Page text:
Mr. Speaker, it is an honour to speak to budget 2013. In fact, going on from what my colleague said, we are the first government in Canadian history to actually lower greenhouse gas emissions. That clearly indicates to me that the more the Conservatives are elected and sent to this place, the less hot air there would be going around Canada.
However, I do believe that for the most part this is going to be an incredible budget for my constituency of Fort McMurray—Athabasca. When we go up there to see how much job unemployment there is, quite frankly there is none. There are so many jobs that we cannot fill them. It is a sad state of affairs when we have a situation where there are jobs in this country and there people who are jobless, and we cannot fill those jobs. People do not much better psychologically, mentally, physically, emotionally when they have a job and they know the future is bright.
Canada has tremendous opportunities to provide those jobs. However, up until 2006, there was no movement by any federal government to move forward with a situation in the country where people could take jobs, receive training, and either move on a temporary or a permanent basis to have jobs in their particular sectors.
In fact, that is why this government has continued to provide support to the manufacturing industry, whether it be the automobile manufacturing sector in Ontario or the machinery manufacturing sector in Ontario and Quebec, or whether it be one of many others. Again, this particular budget would invest in manufacturing, in jobs and job creation, and in skills.
Some may wonder what that is all about. The truth is that we have continued to do that since 2006, since we were first elected. What we have seen as a result of the election, and then the successive moves by this Prime Minister, this cabinet and this government, is the voting in of some good economic action plans and other budgets that have created jobs and successes.
We have heard from many speakers that we have had over 900,000 net new jobs created in this country. We have also been ranked as one of the strongest economies in the G7 year after year. We have the strongest banking sector in the world right now, bar none. For the past two or three years, we have had an incredible opportunity to create jobs, to fill voids in our sector, in our economy generally across the board, and that has worked out to be tremendously successful.
However, these are about past successes. I want to talk about tomorrow's successes. That is why I want the opportunity to talk about budget 2013.
There are tremendous positive attributes of this budget, particularly, as I said, in job creation, job growth and stimulating economic development. However, we would also note, and members have probably heard this a couple of times before, this Conservative Government of Canada, since 2006, has invested more money in quality of life, in particular infrastructure, than any government in our history. Going forward, this is the plan by this government. We are going to invest in solid community infrastructure that would give Canadians the quality of life they deserve. They deserve a high quality of life, the best quality of life of anyone in the world.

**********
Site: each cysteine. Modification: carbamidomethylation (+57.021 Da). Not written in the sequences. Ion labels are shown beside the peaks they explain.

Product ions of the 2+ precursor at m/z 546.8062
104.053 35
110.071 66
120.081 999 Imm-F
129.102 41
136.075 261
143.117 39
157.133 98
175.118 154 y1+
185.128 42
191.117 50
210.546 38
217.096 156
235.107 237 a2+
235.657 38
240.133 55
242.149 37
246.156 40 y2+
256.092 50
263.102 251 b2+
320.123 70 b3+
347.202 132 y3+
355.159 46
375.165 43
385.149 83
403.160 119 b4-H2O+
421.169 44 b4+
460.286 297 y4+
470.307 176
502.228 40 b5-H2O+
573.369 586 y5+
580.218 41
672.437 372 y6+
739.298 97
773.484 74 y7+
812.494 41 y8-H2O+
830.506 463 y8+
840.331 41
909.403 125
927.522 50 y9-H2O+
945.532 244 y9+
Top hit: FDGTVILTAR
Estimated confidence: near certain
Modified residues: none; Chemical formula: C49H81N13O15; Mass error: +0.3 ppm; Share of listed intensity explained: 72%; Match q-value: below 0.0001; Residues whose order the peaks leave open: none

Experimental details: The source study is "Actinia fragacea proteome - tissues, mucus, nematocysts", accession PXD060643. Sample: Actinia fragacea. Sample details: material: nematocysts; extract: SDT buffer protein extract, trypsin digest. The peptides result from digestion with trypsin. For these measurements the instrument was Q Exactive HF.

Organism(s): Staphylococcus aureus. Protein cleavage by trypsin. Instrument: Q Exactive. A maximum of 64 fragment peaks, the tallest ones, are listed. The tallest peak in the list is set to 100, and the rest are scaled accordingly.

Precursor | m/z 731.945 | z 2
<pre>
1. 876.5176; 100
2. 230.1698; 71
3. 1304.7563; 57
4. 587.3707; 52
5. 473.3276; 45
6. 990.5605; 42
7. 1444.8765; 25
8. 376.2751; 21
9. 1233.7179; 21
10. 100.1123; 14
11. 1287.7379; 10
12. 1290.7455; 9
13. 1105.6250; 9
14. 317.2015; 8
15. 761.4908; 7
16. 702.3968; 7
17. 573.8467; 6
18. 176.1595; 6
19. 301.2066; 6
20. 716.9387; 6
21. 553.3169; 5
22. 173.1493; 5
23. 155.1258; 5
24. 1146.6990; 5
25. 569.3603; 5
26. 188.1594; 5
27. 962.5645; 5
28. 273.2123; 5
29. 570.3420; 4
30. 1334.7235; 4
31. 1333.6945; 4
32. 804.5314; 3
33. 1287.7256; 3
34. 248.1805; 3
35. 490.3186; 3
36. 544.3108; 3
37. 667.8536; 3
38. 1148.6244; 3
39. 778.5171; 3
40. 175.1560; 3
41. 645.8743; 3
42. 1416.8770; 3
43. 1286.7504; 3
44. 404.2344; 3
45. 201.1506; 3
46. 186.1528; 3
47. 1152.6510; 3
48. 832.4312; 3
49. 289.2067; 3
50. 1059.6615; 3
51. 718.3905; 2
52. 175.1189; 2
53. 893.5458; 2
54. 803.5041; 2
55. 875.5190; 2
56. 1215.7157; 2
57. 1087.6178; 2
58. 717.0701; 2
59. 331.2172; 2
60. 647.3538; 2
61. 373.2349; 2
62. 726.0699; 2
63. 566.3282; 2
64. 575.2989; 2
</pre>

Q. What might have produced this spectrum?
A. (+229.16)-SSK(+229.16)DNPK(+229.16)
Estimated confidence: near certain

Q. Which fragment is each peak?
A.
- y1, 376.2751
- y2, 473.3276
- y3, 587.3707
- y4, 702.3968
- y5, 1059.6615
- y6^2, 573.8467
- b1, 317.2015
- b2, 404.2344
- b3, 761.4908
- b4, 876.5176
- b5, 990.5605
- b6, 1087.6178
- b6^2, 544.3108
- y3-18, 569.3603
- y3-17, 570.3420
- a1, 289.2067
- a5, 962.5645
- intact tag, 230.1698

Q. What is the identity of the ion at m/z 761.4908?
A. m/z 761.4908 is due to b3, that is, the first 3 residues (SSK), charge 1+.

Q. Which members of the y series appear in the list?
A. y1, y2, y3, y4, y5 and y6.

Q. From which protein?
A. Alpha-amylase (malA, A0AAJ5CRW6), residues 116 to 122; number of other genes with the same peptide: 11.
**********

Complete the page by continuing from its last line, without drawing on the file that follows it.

We are going to build and construct roads, bridges, subways, public infrastructure, all in collaboration with provinces and territories and also with our partners in the municipalities. The Federation of Canadian Municipalities, in 2005, identified that we had a $123-billion deficit on our infrastructure across the country. As a result, we saw economic action plans that brought forward somewhere in the neighbourhood of $33 billion in 2008, and a total of about $45 billion up to today's budget.
Now we are going forward with even more. There is $53 billion in infrastructure funding for the next 10 years, which I will state again is the largest and longest federal infrastructure plan ever in Canadian history. This would include job creation in that infrastructure investment. That would mean more jobs for Canadians all across the country.
The one thing we are doing differently from the previous Liberal government is actually investing on an equitable basis, a fair basis, all across Canada. Whether it be in each and every province based upon population, or in the territories, we are investing fairly so Canadians would get their fair share no matter where they are in the country. That is something different. We can see that clearly in the funding model we have come forward with today. For instance, $32 billion over the next 10 years of building community infrastructure would include over $10 billion in federal public infrastructure. It will be over $14 billion toward major economic infrastructure, which would include major infrastructure, such as the Windsor-Detroit bridge, and other infrastructure investments across this country.